When Patient Data Lands On Google

Erin McCann | Government Health IT | September 11, 2014

A Huntsville, Ala., clinical diagnostics laboratory has notified more than 7,000 individuals of a HIPAA breach after the company discovered protected health information contained on a third-party server had been unsecured for nearly three years.  Diatherix Laboratories last month notified 7,016 people across the U.S. that their protected health information had been compromised and viewed by unauthorized, outside parties after its billing contractor Diamond Computing Company had one of its server's data accessible through Google.  The server, officials noted, contained patient billing documents, health insurance forms, patient names and addressees. Many of the documents also included patient Social Security numbers, dates of birth, diagnoses codes and diagnostics tests ordered.

After using an outside security firm to investigate the incident, Diatherix discovered the server was unsecured since Sept. 24, 2011. Diatherix further confirmed that files containing patient protected health information had been viewed from the outside in March 2014. Despite the server being unsecured and accessible on the Internet for nearly three years, Diatherix did not realize the security breach until July 2014.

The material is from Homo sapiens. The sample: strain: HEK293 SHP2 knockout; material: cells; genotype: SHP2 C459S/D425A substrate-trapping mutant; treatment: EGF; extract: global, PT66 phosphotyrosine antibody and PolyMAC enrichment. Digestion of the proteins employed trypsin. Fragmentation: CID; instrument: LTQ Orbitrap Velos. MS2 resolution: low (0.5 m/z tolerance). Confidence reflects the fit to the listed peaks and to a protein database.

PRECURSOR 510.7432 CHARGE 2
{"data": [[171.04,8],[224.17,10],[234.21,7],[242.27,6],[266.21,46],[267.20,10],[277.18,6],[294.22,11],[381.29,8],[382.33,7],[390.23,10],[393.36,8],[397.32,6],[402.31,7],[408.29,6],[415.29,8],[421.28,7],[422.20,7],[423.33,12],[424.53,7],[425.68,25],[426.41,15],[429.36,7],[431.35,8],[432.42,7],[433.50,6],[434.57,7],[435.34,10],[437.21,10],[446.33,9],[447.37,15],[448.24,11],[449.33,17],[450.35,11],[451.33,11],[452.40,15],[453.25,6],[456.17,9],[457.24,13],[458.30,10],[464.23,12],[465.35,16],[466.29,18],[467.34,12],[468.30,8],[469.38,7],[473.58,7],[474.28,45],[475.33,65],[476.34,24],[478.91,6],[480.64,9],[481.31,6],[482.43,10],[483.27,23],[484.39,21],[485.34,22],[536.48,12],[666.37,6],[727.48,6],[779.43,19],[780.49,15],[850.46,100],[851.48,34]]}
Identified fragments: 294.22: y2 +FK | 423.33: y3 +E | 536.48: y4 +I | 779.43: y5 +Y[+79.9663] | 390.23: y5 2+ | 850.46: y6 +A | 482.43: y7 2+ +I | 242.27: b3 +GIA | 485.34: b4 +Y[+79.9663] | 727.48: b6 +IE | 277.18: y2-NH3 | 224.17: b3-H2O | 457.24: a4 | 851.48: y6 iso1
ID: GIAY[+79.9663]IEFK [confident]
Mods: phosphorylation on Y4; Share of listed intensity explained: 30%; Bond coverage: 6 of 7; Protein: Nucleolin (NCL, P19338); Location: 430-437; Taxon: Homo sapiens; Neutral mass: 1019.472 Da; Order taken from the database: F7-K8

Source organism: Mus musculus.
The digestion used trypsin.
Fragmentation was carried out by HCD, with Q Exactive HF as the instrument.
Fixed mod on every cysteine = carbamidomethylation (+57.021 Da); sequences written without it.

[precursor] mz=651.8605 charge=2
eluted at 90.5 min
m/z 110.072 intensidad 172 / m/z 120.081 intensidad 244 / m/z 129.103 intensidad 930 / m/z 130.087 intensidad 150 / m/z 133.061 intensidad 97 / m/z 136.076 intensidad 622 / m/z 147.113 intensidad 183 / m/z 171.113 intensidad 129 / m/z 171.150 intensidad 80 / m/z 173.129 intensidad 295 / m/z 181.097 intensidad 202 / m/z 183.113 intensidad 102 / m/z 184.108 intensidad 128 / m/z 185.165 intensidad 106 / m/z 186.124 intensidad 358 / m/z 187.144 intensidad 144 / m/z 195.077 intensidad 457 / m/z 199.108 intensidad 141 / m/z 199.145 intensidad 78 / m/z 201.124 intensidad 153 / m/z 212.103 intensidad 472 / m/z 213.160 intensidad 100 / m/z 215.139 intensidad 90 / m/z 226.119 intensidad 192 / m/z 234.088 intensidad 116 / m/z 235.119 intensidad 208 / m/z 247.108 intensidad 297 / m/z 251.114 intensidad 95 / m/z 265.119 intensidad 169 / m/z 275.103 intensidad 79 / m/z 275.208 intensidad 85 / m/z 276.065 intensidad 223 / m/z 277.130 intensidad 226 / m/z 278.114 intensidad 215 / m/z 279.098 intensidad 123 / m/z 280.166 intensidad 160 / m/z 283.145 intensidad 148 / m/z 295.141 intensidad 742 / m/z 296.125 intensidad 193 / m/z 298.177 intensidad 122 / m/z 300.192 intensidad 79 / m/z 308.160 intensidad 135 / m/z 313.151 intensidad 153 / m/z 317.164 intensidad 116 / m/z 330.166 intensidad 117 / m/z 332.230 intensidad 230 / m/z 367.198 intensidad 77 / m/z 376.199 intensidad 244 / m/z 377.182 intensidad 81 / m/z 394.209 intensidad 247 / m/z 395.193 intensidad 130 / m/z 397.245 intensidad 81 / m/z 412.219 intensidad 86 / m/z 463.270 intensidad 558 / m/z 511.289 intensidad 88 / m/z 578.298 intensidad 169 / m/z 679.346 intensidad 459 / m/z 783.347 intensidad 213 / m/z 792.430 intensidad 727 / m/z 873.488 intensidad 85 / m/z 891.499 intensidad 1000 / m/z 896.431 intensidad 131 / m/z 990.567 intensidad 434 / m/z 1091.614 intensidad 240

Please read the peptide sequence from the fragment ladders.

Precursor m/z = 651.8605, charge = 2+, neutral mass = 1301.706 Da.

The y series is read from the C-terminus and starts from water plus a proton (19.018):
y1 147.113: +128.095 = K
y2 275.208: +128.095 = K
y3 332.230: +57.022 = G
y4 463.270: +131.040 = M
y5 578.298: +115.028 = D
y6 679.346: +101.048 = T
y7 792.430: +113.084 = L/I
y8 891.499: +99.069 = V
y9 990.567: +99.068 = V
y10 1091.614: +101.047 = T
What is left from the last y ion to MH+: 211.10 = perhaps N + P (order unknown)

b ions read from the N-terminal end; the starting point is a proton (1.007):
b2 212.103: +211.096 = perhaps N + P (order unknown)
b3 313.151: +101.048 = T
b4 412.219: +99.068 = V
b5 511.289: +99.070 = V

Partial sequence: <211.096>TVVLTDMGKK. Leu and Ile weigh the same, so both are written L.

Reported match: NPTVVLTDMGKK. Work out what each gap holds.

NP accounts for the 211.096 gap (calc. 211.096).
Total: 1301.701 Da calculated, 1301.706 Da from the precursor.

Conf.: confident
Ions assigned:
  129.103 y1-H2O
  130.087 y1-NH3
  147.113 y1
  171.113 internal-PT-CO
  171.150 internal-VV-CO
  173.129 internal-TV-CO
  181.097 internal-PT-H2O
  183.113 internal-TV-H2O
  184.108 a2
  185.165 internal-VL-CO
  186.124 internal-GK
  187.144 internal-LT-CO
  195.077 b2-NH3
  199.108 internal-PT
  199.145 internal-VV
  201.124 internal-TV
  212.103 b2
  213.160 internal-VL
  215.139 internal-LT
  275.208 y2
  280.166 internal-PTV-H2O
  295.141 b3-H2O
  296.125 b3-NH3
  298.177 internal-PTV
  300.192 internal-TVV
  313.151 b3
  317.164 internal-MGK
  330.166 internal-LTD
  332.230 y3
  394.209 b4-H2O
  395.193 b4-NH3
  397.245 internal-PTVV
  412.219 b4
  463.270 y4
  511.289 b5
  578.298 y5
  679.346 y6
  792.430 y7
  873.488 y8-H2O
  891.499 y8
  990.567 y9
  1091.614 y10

"Our organization takes information security and patient privacy very seriously," read an August notification letter to patients. "We deeply regret this situation and any inconvenience this may cause our patients."  Diatherix officials said they have reached out to Google and other search engines known to have indexed the files containing PHI and requested the data be removed...